Most of us are born with two kidneys but it’s completely possible to live a long, normal, healthy life with just one kidney.
DID YOU KNOW THAT:
It is possible to be a living kidney donor!
A kidney transplant from a living donor is the best treatment for many people with kidney failure
Kidneys from a living donor last on average 12 to 20 years
Kidney transplants can also come from a deceased donor
There are currently about 4,300 patients in Ontario waiting for a deceased donor kidney
Kidneys from a deceased donor last on average 10 to 12 years
WHY BE A LIVING DONOR?
Kidneys from living donors have become an increasingly important resource in treating end-stage kidney disease. Recipients of kidney transplants from living donors enjoy better success rates compared with patients who receive a deceased donor kidney transplant. The waiting time for transplant is much shorter than waiting for a deceased donor transplant.
WHO CAN BE A LIVING DONOR?
People can donate one of their two kidneys if they are in excellent health and older than 18 years of age. A person may donate to a family member, a friend or acquaintance, or a stranger. The donor’s blood type must be compatible with the recipient’s blood type. Even if your blood type is not compatible, kidney donation may still be possible through the Ontario Paired-Exchange Program.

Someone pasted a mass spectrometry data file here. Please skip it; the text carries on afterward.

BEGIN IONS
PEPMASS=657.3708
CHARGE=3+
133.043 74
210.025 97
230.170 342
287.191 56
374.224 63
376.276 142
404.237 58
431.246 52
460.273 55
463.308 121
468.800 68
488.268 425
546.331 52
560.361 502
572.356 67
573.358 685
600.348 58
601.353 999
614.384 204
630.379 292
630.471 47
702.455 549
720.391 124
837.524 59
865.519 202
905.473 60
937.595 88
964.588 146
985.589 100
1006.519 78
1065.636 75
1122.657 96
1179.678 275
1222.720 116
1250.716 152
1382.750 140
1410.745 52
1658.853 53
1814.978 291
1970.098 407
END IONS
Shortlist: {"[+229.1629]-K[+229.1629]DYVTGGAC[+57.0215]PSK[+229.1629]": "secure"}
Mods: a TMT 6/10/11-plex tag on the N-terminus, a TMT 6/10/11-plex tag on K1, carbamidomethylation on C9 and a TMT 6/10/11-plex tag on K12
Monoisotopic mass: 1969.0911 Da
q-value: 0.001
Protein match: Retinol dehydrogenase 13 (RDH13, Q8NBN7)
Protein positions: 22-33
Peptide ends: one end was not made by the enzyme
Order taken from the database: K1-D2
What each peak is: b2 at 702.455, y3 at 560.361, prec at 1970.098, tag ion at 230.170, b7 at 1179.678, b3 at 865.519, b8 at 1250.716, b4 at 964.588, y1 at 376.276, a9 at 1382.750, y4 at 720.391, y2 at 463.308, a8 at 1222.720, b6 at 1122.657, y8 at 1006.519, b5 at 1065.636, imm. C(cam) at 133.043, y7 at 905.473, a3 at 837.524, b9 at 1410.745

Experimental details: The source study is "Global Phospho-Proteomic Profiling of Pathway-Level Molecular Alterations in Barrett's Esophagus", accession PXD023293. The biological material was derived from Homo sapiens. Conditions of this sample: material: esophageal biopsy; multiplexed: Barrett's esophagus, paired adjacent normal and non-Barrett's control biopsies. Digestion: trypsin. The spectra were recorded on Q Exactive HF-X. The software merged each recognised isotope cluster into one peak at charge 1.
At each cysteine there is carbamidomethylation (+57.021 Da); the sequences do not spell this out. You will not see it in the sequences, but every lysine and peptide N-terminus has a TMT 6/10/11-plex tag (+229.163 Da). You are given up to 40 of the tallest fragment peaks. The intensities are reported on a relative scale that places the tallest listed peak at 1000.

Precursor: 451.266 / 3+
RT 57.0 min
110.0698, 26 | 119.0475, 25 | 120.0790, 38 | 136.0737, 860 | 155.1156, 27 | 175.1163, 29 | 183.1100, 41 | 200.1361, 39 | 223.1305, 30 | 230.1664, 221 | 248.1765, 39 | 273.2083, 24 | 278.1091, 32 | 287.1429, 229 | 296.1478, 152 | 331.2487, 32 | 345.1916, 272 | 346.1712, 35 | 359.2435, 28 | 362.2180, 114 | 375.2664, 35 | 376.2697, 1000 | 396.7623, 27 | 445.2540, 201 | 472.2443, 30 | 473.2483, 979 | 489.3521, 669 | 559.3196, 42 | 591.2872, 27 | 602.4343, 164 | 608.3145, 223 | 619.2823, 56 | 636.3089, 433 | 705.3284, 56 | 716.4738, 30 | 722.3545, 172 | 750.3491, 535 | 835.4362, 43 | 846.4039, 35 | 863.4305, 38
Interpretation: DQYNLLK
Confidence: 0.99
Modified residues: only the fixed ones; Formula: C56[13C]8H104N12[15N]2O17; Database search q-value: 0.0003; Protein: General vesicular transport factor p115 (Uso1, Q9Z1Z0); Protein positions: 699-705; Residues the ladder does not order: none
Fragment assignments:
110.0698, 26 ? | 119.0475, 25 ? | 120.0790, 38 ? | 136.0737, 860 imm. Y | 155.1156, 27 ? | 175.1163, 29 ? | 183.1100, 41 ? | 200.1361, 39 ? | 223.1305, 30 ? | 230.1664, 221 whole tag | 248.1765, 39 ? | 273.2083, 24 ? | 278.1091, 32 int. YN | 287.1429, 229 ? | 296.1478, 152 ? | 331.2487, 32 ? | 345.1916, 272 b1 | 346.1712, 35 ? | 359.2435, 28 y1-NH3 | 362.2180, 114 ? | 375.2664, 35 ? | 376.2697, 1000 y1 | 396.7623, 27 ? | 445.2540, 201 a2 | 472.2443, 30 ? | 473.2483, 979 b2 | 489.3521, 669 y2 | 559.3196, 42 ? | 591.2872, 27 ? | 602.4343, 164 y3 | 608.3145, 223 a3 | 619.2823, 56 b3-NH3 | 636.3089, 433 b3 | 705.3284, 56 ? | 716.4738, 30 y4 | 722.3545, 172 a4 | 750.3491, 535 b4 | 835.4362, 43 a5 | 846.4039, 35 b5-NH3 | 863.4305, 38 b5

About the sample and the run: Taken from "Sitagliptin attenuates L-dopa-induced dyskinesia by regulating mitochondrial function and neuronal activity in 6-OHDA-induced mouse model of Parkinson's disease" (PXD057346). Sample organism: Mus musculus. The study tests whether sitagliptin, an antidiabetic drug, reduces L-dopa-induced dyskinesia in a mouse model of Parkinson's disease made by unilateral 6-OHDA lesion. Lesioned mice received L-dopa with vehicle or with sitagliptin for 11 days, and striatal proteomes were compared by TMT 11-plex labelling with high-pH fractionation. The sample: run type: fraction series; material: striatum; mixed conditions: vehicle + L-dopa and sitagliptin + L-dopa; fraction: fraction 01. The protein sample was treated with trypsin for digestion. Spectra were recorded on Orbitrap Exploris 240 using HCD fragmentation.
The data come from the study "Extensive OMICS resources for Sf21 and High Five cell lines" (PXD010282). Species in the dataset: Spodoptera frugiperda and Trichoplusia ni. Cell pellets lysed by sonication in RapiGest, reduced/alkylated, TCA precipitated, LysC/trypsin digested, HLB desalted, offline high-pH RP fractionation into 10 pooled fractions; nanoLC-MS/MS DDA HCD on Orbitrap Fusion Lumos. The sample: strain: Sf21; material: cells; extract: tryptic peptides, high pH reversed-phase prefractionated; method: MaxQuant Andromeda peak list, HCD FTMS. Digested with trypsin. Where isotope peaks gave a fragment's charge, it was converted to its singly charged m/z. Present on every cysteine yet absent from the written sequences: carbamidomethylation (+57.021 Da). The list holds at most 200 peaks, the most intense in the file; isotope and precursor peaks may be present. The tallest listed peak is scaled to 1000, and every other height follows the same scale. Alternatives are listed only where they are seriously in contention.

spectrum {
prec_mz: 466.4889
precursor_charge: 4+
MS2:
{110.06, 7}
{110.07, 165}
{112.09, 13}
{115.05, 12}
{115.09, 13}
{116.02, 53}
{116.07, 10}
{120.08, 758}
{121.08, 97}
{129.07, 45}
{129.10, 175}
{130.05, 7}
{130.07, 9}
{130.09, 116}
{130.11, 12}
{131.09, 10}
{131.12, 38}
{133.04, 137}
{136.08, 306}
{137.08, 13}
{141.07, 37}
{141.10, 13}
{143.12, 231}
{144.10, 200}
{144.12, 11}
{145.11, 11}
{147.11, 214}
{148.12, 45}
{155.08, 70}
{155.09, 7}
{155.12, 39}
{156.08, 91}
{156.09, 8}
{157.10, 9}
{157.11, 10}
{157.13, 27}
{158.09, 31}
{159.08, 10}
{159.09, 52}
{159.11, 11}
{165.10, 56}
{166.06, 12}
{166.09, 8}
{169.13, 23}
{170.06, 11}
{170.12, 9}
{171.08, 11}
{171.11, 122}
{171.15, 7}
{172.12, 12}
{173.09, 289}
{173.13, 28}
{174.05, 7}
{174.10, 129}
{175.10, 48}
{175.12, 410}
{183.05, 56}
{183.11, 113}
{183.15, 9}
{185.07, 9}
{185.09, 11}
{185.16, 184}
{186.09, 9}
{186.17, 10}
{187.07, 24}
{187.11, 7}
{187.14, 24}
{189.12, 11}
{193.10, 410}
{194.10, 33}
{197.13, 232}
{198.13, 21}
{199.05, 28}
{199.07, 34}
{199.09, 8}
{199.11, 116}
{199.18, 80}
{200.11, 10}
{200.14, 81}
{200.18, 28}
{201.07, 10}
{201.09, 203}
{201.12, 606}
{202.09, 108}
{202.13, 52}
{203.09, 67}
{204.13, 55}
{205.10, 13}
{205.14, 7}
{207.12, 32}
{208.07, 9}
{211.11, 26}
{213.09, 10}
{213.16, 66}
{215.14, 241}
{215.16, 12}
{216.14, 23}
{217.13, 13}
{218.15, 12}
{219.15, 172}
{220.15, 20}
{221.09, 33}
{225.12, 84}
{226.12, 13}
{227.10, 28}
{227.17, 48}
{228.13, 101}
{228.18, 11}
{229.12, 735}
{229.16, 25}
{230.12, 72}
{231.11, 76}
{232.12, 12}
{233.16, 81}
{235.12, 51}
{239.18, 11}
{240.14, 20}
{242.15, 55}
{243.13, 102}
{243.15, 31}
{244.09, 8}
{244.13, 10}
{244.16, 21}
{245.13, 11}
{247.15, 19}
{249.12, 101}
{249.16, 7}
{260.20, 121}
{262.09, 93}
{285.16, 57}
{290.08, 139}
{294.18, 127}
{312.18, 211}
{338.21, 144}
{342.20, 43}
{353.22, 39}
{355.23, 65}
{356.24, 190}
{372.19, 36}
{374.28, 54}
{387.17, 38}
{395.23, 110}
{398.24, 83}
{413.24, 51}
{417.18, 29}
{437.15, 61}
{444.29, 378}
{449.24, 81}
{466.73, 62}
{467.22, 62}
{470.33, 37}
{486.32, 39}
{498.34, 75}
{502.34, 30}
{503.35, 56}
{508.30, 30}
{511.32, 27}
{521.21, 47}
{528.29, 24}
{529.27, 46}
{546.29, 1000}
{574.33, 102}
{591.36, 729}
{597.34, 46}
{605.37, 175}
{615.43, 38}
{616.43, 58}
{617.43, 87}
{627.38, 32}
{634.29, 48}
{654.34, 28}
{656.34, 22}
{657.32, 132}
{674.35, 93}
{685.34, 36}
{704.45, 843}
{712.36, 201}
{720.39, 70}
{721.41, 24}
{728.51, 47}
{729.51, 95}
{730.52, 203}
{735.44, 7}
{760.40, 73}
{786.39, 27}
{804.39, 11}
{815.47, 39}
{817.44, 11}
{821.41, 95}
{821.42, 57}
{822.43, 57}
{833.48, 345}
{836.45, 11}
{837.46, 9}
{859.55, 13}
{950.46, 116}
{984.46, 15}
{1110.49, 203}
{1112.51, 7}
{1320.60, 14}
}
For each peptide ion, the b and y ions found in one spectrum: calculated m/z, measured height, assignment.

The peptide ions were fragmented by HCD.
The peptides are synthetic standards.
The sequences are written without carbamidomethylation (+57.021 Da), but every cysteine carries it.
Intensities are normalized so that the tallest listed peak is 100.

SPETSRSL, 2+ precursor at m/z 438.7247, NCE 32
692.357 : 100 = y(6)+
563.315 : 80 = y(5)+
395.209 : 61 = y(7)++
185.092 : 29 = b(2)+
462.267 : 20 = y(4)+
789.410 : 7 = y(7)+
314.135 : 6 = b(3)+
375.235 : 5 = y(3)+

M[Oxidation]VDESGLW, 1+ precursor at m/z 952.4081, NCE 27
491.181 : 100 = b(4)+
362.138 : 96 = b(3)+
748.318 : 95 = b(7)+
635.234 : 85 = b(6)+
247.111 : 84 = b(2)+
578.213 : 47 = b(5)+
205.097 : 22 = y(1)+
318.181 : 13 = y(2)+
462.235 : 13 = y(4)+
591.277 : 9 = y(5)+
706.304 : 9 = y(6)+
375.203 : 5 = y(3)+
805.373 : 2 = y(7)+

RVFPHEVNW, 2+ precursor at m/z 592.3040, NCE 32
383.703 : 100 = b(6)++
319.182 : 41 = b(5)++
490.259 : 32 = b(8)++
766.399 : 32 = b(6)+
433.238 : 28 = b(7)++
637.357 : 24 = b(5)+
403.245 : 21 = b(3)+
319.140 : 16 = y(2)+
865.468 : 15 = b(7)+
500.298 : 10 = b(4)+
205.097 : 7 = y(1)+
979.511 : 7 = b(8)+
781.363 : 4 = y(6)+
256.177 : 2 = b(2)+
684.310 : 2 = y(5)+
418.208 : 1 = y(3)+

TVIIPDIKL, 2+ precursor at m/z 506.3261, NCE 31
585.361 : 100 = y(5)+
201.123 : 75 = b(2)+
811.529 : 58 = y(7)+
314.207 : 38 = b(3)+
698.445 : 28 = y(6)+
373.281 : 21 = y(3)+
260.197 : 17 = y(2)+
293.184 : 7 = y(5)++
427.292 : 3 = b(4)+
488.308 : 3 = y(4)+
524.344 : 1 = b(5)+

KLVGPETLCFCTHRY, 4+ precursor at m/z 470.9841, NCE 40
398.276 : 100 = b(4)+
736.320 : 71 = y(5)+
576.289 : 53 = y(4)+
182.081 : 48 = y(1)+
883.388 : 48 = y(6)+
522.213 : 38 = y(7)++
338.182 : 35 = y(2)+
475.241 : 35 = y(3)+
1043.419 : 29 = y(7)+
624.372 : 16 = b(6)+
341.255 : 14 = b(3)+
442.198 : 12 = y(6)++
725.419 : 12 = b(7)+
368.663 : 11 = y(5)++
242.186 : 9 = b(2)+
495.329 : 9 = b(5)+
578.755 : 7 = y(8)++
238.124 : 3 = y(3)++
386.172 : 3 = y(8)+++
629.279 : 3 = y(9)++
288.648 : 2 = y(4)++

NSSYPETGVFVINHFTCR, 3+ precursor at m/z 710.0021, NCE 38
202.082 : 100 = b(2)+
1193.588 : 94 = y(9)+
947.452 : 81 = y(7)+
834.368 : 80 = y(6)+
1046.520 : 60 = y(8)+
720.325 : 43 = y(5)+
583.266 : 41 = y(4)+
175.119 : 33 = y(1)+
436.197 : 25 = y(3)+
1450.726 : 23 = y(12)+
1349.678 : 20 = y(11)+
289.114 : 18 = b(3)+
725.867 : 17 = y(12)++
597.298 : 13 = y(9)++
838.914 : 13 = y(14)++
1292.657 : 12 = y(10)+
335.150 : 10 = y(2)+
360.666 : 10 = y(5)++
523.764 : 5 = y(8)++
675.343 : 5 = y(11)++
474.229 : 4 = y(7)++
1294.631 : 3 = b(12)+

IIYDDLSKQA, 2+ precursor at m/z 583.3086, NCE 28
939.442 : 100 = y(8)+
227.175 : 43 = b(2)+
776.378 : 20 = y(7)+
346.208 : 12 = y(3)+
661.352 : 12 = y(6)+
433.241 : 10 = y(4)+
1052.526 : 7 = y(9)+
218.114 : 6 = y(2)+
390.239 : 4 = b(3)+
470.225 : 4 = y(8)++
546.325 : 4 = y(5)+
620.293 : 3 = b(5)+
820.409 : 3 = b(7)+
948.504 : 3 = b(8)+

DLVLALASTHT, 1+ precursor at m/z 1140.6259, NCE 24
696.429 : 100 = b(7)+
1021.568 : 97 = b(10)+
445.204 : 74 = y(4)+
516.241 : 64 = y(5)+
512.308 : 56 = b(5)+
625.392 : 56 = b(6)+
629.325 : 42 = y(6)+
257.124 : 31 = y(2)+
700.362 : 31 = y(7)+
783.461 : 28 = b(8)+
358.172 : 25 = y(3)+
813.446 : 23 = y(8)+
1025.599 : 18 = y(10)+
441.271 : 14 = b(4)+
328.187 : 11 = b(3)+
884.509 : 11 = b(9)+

I’M INTERESTED IN BECOMING A DONOR. WHAT’S NEXT?
A kidney transplant can be a life changing experience for both a person with kidney disease and for a kidney donor. Before donating, the potential donor must undergo an assessment, which usually takes about a year. This assessment process ensures that donation is safe for the donor, while also providing an opportunity to discuss the benefits and risks of donation. This will help you, as a potential donor, make an informed decision. Living donors can usually get back into their normal routine within a few months of surgery. The Ontario government offers a program that may pay for some of the donor’s expenses.